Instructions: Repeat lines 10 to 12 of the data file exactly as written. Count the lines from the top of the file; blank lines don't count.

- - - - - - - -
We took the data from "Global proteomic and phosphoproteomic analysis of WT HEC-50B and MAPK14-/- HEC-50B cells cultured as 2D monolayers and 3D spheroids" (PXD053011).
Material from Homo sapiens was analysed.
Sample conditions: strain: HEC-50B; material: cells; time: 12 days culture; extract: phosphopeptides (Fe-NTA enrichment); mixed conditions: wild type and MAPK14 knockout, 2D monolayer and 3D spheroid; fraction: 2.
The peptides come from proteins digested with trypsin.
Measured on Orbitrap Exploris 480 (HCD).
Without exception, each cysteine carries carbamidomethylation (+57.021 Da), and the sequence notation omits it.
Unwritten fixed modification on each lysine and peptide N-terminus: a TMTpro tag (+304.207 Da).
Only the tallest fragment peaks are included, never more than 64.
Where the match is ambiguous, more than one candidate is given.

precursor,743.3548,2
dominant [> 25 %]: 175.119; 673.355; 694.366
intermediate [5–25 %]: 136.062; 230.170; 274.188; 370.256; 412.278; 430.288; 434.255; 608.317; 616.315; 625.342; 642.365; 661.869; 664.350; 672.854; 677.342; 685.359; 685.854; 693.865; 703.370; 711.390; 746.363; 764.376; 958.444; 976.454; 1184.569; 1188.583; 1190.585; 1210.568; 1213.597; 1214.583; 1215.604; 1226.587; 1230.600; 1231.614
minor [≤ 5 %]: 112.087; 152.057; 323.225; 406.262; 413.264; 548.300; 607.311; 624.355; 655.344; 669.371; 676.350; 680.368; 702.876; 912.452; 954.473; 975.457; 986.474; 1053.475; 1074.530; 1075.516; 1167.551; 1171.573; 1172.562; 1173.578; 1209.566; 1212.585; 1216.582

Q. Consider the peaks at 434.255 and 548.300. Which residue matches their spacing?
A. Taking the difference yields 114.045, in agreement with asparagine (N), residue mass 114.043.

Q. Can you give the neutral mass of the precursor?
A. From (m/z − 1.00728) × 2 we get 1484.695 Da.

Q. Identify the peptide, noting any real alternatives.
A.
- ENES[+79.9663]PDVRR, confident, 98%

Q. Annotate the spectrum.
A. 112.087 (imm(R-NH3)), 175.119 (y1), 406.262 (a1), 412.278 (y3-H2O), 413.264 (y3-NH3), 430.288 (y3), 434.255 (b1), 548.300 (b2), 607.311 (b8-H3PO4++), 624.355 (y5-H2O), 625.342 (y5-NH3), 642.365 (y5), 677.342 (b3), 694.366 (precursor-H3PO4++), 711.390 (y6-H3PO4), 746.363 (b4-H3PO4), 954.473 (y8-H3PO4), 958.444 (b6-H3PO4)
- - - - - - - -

precursor,743.3548,2
dominant [> 25 %]: 175.119; 673.355; 694.366
intermediate [5–25 %]: 136.062; 230.170; 274.188; 370.256; 412.278; 430.288; 434.255; 608.317; 616.315; 625.342; 642.365; 661.869; 664.350; 672.854; 677.342; 685.359; 685.854; 693.865; 703.370; 711.390; 746.363; 764.376; 958.444; 976.454; 1184.569; 1188.583; 1190.585; 1210.568; 1213.597; 1214.583; 1215.604; 1226.587; 1230.600; 1231.614